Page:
On the ground floor were two rooms with opportunities for entertaining his many visitors, and some fine furniture, including a lovely corner cupboard.  Upstairs again was his study, with a fine view of the Dissenters' cemetery opposite, where his mother Susannah is buried.

His ideas on medicine were often strange, and we saw his machine for using static electricity for dealing with anything from fevers to rheumatism and hair loss.  He believed that tea was an evil drink, despite the fact that the great Josiah Wedgwood had made him a personalised and magnificent teapot, which is on display in the Museum.

We also saw an extraordinary cockfighting chair (close up of a similar one here) given him by a convert and useful as a work chair for someone who spent so much time on horseback.  The handsome 1690s grandfather clock was rumoured to have come from Epworth, but it seems unlikely that such a clock would have survived the fire of 1710.

Next to his bedroom is his prayer-room.  This is known as 'the power house of Methodism'. He rose at 5.00 every morning and spent time with his bible. He called himself a 'one book man' but was in fact very widely read.  His successor as head of the Methodists destroyed a number of his secular books, including his Shakespeare, which is a pity, as he wrote comments in the books he was reading, and his take on some of Shakespeare would be interesting.  Upstairs again there was a spare room, for visiting preachers, or for his brother Charles.  It is a small room, but the bed will fold up into the wall to make more space.

After the house, we visited the original Foundery Chapel, with a neat little organ, and a few wooden pews, before going into the main, magnificent chapel. The pulpit, which is original, began life with three storeys, to enable the preacher to he heard in the galleries, but it now has a mere two! The altar rails were a gift from Margaret Thatcher, who was married here.  Her children were baptised in the font.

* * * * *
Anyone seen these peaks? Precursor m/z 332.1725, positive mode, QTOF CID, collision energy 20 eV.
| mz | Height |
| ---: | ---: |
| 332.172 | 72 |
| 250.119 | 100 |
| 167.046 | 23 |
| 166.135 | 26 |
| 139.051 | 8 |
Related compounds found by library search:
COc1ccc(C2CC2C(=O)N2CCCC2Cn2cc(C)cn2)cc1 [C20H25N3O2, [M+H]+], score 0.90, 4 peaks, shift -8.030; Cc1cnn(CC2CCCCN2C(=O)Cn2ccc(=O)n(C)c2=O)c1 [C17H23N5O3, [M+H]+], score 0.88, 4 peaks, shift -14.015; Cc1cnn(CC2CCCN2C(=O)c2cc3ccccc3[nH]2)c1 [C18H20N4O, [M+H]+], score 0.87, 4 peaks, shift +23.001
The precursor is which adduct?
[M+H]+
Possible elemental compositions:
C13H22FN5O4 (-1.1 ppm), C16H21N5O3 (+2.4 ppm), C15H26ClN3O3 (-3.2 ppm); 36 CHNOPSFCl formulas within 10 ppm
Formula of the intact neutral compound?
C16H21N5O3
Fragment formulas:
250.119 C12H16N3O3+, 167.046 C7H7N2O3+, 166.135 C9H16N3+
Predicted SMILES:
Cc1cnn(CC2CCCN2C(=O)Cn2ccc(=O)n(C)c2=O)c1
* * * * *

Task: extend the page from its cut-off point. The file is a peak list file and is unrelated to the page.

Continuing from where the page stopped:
Then it was back to the Museum. where we saw a wide range of items about the life of Wesley and the history of his movement to the present day.  A bible, said to have survived the fire at Epworth, and certainly showing signs of having been singed, has pride of place, together with the pulpit from the original chapel.  We were not very excited by the many portraits of the heroes of Methodism, but we did enjoy commemorative ceramics and prints, as well as the display of modern reprints of some of Wesley's many publications, including his works on Abolition. The Museum also has some fine vinyl recordings of Methodist hymns.  Actually, whether one has any religion or none, most people are familiar with Hark the Herald, and Love Divine, so we all know something of Methodism.

There was a range of trowels from the laying of foundation stones, too.

We also enjoyed the displays of collecting boxes, ancient and modern. Wesley was unashamed about 'begging' for the needs of the poor, and to this day, the Methodist Movement funds charities for children and old people, at home and abroad. 
Ever since Wesley declared 'the world is my parish', this has been a worldwide movement.  The split form Anglicanism only occurred when Wesley ordained ministers to go abroad though he was not himself a bishop. So the museum has a section about the Caribbean, where Methodism arrived in the 1770s and is strong today, and around the world. There are almost two million Methodists in South Korea, for example.

Finally, we ventured into the historic gentlemen's toilets, among the first public flush loos in London, and were suitably impressed. (There are everyday toilets as well...)

Before we left, we ventured into the rain soaked garden to see the memorial to the founder and also to note the modern office block, the rent of which helps to support the whole complex